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Last year's "Tiger Mom" tempest made Amy Chua a bestselling author, and Pamela Druckerman, author of the released-this-week Bringing Up Bébé, is surely hoping lightning strikes twice.
Not competing with television news operations, without teleprompters or a slick set, the Wall Street Journal is leveraging the expertise and access o...
There are actually other things you could do with those four hours Sunday besides watch the Patriots and Giants do battle: "Downton Abbey" is on, damnnit!
Rupert Murdoch's News Corporation says it's committed to "minimizing its environmental impact, growing sustainably, and inspiring others to take action." So why does the Wall Street Journal editorial page deny the reality of global warming and inspire others to do nothing?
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Certain well-heeled entities are very interested in the acquisition of valuable public per-pupil dollars. This might be why the real experts get shut out: they actually know what might be best for students and not someone's bottom line.
I guarantee that most scientists, myself included, would love to make their reputation by refuting the whole notion of global warming. We have tried and have concluded that we can't.
The Wall Street Journal has been pushing climate change "skepticism" for decades, so this latest editorial was nothing new. What made the piece funny was how lazy the arguments for inaction were.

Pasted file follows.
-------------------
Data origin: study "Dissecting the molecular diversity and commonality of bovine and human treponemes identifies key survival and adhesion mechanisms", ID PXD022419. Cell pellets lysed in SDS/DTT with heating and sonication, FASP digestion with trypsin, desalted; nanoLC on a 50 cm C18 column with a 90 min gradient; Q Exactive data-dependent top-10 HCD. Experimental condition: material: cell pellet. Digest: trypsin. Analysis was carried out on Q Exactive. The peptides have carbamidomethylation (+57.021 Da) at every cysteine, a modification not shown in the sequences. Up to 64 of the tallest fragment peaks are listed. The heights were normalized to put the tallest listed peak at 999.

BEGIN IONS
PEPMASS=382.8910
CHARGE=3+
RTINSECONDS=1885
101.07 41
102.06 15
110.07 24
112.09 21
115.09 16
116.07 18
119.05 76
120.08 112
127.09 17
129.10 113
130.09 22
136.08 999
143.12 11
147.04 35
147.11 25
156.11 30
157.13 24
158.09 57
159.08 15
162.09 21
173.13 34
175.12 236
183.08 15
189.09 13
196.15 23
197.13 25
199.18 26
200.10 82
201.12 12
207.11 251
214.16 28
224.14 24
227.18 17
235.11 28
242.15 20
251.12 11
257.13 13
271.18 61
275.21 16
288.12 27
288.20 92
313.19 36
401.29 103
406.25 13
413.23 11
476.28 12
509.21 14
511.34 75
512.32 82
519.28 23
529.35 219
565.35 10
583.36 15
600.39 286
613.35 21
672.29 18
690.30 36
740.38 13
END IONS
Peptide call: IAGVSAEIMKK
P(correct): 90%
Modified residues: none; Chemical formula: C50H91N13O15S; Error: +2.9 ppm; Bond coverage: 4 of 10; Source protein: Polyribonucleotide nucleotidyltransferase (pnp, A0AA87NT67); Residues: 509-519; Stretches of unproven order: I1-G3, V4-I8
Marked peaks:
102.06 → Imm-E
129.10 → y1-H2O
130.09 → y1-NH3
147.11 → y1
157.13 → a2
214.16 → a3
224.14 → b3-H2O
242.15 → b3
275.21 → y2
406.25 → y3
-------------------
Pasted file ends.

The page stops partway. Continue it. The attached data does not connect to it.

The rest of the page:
Is some unhealthy editorial agenda at work here? The future of climate change reporting in the WSJ should allow us to answer that question.
On Dec. 18, a dozen retirees, men and women in their 60s, 70s, even 80s, began occupying a median strip along Route 33 in front of the closed Century Aluminum smelter in Ravenswood, W.Va.
Perhaps Mitt Romney's fumble in South Carolina was not entirely unpredictable. But why, if Romney was not to prevail, was it Newt Gingrich -- and not Rick Santorum -- who benefited?
Rupert Murdoch's Wall Street Journal, the Pravda of the 1 percent, is at it again, continuing its push to gut the retirement security of millions of middle class workers across the country.
Perhaps the Supplemental Nutrition Assistance Program's congressional opponents wouldn't be such a danger if voters better understood the program. But there are many myths about the program that poison the public perception of it.
The WSJ editors seem to think that in order for things to get better, we should excuse big banks from breaking the law and wreaking havoc on American families.
The essence of fame, of course, is people knowing of you without knowing you. Gingrich's hope, then, is to keep these worlds apart and his fans at a distance.